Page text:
SurfCom Week Profile: Adrian Hill

We are kicking off SurfCom week with a look at NSW State Operations Centre SurfCom Advisor Adrian Hill.

Name: Adrian Hill

Age: 34

Club: Newport

Occupation: Business Development Manager – Rinnai Australia

When did you join Surf Life Saving and why?

I joined South Narrabeen in 1995. I was in a swimming club with Tony (Torch) Haven, Tony Bonner and their families and they spoke about their time in surf lifesaving and how fun it was. I was looking for a change in my life as I had a bad time at high school being bullied and I always wanted to get my Bronze Medallion. When I joined I was hooked for life.

What does it mean to be the NSW State Operations Centre (SurfCom) Advisor?

To hold a position like the SurfCom Advisor means a lot to me as I get to look at surf outside of a branch level and work with some great people from all over the state. I love working with a great dynamic team of operators and watching them grow to make SurfCom what it is today.

What do you enjoy most about being involved in SurfCom?

The Subway lunches haha - working with a large range of people that do work closely together to provide that important connection with the beaches, support operations and emergency services. The other great thing to see is watching younger people like Steve Polley and Kieran Menzies grow into being great radio operators.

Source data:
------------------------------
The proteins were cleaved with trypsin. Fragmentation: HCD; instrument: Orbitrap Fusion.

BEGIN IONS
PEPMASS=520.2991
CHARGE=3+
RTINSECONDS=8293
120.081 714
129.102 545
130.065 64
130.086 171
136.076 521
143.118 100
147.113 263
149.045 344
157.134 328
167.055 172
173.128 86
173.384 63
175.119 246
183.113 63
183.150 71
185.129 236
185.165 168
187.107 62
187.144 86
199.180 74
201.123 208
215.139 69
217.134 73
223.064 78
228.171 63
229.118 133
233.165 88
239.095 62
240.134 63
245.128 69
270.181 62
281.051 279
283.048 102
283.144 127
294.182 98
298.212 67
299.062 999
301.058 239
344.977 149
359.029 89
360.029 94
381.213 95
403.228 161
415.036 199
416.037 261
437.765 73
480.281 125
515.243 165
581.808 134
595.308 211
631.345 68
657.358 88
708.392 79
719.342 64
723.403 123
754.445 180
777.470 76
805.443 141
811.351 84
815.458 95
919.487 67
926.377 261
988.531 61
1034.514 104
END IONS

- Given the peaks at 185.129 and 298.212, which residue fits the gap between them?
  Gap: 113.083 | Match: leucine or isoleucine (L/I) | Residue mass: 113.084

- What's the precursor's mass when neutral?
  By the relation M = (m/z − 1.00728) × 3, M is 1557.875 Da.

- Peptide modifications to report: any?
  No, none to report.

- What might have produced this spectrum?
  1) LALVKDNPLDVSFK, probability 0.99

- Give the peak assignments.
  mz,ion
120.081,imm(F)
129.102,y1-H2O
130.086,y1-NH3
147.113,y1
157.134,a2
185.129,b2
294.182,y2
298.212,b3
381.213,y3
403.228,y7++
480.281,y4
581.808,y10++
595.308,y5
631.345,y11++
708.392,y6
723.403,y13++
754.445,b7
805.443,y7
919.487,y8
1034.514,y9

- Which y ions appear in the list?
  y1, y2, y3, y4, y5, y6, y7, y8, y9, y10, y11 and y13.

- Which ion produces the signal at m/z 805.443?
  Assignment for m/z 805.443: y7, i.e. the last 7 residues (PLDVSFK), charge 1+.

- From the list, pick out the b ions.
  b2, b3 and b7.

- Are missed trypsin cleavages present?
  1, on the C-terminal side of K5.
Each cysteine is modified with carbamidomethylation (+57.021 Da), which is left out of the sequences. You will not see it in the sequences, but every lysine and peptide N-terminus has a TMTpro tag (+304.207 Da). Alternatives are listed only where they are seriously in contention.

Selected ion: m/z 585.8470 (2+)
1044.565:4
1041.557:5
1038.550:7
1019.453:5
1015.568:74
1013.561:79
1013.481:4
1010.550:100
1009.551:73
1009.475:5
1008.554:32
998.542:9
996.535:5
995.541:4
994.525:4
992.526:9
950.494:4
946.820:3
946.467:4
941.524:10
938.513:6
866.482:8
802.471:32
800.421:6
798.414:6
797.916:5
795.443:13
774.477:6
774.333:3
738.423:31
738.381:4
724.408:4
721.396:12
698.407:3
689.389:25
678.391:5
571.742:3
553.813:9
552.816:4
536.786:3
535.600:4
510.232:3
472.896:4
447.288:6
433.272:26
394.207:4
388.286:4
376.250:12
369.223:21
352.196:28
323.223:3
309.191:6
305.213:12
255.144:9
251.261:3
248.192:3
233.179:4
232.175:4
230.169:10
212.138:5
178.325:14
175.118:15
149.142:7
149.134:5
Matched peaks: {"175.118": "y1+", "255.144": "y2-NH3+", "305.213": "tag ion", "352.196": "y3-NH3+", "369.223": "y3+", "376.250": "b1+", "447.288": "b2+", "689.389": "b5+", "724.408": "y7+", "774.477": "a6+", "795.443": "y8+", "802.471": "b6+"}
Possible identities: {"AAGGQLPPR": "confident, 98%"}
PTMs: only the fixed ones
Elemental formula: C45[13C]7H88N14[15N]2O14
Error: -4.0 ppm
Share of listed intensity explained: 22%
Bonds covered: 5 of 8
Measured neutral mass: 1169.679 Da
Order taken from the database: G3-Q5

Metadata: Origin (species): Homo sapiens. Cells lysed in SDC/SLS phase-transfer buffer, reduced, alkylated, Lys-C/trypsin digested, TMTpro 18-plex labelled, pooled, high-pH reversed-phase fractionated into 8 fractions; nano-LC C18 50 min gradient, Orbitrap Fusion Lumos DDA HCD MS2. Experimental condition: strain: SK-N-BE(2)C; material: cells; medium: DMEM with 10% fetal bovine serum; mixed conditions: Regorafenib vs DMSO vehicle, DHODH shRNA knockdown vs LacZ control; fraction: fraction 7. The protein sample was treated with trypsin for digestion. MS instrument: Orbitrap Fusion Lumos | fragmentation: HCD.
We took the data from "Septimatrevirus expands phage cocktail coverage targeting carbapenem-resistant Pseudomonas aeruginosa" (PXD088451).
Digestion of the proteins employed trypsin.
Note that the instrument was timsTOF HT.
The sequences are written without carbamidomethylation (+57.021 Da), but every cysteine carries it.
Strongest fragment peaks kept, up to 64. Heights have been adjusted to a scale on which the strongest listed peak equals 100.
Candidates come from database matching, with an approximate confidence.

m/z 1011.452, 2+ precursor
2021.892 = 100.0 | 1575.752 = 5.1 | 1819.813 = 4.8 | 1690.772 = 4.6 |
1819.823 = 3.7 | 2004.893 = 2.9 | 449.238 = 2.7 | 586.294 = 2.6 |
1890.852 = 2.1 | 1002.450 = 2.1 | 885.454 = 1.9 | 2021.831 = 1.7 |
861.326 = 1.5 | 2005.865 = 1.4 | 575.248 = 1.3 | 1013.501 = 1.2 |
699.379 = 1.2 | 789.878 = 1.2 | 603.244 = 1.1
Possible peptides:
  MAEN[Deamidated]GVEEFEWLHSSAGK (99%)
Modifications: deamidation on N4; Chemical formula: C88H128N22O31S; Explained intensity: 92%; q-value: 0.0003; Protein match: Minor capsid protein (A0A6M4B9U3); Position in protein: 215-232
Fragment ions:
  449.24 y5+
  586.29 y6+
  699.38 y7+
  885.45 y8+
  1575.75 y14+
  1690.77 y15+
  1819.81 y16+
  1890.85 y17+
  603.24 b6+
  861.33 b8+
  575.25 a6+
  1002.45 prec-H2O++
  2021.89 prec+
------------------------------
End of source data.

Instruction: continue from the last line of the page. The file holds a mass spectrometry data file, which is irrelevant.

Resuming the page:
In what other ways are you involved in Surf Lifesaving?

I am the current Duty Officer for Sydney Northern Beaches and a Trainer for a few different awards.

Who is someone you admire in the Surf Life Saving movement and why?

There are a number of people over time that I have looked at as mentors and good leaders. Just to name a few Peter Liddle, Brian Kinsey, Andrew Chubb, Tony Haven, Rick Wright and Steve Leahy. All of these people I have worked with and have learnt how to be a better lifesaver and administrator.

What are your goals within Surf Life Saving and for SurfCom?

I would love to see SurfCom grow to around 100 operators over the next 12-18 months, and with this have lifesavers understand the importance of SurfCom for their day to day activities.

Anything else you’d like to add or advice for people thinking about becoming an operator?

You don’t need to be a great swimmer or board paddler to be a radio operator and this is what makes SurfCom great; we have a great team of people from all ages and backgrounds and from a number of branches in NSW. If you want to go to the next level of being a lifesaver SurfCom will teach you new skills that you can’t get on your local beach.

Mon 24 Nov 2014